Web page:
The Right Man

by Rachel Van Dongen | June 16, 2003

Nestled high among the mountains of Cauca, a coca-producing region in southern Colombia, La Sierra is one of those forgotten villages Colombians call ghost towns. For at least two years, it was governed by the leftist rebels known as the Revolutionary Armed Forces of Colombia (farc). But, on March 5, 2003, a band of 36 soldados campesinos, or peasant soldiers--ordinary Colombians who train for three months in urban warfare under a new government program and then return home--marched into town and took over. According to surprised residents, the farc abruptly left. "The guerrillas were here before," confided Aurelio Trujillo, a barefoot worker at the town's "Indian Store." "They haven't come back."

La Sierra may seem trivial in the context of Colombia's four-decade civil conflict against drugs and terror. But it represents a sea change that began with the election of hard-line President Alvaro Uribe Velez in May 2002. Backed by U.S. money and utilizing aggressive new counter terror and counter-narcotics strategies, Uribe is starting to gain the upper hand against rebels and drugs, a battle some observers said could never be won. In fact, Colombian Vice President Francisco Santos testified before Congress this week that coca and poppy crops would be eliminated by the time Uribe's term ends in 2006.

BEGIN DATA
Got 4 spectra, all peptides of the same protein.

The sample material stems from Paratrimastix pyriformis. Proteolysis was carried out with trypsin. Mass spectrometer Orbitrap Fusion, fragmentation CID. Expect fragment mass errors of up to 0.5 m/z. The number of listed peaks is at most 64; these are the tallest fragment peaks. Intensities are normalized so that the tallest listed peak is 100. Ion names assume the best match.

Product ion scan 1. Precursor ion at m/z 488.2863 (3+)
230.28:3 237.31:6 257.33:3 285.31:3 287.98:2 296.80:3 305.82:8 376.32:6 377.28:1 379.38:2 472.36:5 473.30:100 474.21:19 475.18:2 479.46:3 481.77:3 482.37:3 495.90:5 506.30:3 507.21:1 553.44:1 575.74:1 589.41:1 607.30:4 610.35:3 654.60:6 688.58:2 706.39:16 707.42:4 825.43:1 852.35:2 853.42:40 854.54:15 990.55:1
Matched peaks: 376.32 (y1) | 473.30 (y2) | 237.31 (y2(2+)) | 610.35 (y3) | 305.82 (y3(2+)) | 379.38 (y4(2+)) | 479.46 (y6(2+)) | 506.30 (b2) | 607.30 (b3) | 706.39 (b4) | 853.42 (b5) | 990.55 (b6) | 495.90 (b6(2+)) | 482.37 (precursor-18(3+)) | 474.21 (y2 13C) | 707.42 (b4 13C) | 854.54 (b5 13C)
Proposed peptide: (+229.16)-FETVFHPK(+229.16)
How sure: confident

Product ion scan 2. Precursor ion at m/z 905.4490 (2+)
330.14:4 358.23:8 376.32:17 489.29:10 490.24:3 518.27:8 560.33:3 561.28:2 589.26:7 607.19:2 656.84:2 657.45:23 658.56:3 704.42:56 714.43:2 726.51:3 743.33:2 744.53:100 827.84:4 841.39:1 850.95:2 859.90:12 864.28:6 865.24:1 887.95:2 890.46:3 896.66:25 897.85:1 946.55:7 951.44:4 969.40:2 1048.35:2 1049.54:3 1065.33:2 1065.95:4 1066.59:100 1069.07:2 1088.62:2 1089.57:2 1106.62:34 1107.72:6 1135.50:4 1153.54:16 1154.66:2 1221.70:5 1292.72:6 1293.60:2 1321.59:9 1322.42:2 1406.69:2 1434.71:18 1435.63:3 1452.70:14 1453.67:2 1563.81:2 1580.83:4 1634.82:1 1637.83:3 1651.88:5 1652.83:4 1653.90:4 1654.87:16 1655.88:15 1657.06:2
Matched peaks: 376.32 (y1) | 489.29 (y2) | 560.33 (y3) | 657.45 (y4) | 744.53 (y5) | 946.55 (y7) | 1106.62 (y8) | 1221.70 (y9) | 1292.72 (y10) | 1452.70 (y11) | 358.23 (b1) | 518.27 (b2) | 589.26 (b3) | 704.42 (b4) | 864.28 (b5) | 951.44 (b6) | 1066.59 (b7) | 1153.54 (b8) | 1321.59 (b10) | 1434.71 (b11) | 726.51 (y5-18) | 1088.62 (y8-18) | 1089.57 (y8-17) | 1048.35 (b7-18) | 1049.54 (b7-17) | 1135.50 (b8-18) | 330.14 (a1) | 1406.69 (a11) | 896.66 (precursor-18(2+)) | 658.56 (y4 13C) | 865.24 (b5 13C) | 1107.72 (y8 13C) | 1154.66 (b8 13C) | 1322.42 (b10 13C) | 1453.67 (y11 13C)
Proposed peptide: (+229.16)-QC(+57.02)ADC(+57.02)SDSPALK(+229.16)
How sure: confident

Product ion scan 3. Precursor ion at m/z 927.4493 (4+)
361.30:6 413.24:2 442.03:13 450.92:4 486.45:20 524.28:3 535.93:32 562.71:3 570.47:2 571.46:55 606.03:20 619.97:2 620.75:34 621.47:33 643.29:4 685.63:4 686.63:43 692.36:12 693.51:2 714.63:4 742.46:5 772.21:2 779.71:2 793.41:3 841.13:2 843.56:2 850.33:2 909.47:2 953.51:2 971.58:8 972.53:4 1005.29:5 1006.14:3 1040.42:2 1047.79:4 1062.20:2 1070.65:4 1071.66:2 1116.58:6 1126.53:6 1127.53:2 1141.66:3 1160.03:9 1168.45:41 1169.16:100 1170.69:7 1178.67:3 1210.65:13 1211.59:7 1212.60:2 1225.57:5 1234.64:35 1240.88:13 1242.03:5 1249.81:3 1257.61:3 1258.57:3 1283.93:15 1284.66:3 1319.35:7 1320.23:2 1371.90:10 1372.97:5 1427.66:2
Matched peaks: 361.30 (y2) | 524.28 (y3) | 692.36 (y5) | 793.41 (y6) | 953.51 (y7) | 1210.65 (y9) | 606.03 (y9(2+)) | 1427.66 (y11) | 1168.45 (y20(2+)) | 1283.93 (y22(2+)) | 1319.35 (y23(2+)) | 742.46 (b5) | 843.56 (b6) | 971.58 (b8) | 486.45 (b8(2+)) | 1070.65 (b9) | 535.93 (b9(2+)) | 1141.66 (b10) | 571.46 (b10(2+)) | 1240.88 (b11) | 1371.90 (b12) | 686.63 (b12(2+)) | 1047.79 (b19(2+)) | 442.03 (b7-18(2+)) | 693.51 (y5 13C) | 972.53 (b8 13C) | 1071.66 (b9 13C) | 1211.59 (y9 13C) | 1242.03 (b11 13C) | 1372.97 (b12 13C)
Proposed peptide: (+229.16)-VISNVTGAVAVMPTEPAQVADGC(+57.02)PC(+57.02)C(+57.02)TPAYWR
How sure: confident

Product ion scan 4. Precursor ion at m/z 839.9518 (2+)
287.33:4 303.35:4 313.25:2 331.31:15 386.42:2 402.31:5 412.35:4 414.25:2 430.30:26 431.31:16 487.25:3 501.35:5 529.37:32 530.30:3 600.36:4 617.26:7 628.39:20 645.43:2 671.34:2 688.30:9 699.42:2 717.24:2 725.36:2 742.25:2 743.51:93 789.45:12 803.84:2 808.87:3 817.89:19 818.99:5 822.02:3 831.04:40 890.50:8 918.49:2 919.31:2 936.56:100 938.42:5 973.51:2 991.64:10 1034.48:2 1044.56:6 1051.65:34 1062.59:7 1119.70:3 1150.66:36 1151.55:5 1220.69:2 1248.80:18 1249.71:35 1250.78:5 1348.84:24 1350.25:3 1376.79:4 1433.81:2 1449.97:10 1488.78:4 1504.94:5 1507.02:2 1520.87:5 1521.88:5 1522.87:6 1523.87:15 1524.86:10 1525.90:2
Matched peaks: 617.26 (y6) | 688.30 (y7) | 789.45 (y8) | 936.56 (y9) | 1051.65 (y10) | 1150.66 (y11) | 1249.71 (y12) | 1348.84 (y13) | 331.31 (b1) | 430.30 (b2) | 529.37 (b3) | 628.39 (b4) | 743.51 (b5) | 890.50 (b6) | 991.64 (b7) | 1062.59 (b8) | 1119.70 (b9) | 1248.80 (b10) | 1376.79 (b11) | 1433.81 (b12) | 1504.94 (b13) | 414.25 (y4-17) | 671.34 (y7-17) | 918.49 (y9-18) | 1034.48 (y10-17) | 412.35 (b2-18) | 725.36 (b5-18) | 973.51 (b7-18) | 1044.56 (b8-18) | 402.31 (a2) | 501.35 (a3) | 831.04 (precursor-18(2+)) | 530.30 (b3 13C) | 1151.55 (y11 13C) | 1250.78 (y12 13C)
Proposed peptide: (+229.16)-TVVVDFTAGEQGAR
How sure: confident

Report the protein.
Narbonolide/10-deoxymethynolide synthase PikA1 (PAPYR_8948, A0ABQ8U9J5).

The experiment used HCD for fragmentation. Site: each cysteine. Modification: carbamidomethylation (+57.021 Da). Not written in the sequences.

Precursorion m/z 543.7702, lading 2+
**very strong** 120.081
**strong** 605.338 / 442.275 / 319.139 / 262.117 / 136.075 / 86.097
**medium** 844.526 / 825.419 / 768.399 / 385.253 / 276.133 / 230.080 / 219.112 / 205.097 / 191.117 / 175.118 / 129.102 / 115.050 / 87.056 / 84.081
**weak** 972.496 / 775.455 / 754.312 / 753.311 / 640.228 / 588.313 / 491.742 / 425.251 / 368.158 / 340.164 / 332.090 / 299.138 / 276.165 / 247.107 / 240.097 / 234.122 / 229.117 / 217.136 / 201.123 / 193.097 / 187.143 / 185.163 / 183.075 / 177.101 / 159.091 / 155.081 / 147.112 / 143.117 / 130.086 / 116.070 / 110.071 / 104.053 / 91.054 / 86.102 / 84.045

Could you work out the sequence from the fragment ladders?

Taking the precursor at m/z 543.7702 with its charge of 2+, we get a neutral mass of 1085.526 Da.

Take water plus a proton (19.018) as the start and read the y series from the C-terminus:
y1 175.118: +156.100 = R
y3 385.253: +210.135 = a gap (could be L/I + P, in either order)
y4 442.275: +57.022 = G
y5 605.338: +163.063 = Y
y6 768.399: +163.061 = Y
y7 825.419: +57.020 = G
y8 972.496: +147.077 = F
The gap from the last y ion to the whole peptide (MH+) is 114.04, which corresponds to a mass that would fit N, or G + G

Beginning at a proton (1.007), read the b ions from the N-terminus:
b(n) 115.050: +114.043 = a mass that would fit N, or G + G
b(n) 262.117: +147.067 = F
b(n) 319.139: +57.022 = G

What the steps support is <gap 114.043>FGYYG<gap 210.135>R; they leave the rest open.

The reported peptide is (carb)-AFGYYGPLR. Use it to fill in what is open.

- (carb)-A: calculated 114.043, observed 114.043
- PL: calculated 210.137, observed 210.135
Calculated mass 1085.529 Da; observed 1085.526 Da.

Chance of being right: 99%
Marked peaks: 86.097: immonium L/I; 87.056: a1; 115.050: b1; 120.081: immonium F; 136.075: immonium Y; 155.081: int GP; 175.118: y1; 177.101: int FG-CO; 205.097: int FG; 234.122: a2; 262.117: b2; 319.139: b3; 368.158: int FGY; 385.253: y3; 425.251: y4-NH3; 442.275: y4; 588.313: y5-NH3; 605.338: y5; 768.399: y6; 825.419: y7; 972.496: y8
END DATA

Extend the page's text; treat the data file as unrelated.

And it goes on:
A central element of "Plan Colombia," the joint U.S.-Colombian anti-drug effort launched in 2000 and embraced by Uribe, has been the destruction of the country's coca crops, which provide the precursors for 80 percent of the cocaine that enters the United States. Under Uribe's predecessor, Andres Pastrana, the United States was only allowed to fumigate in certain proscribed areas since Pastrana did not want to offend the farc, with whom he was negotiating a landmark peace deal that ultimately failed. In fact, Pastrana gave the farc a so-called safe haven the size of Switzerland, which even the Colombian military was not allowed to enter. In Putumayo, an area bordering the safe haven where the bulk of Colombia's coca crops are grown, Pastrana permitted intermittent, and ineffective, fumigation. According to an American Embassy official, fumigation began in Putumayo in December 2000 only to stop again in March 2001. It resumed in November 2001, was suspended in March 2002, and finally started again in July 2002. The result: From 2000 to 2001, coca crops expanded in the safe-haven area from 32,200 to 40,300 hectares. In Putumayo, they declined a mere 5,400 hectares, from 47,400 to 42,000.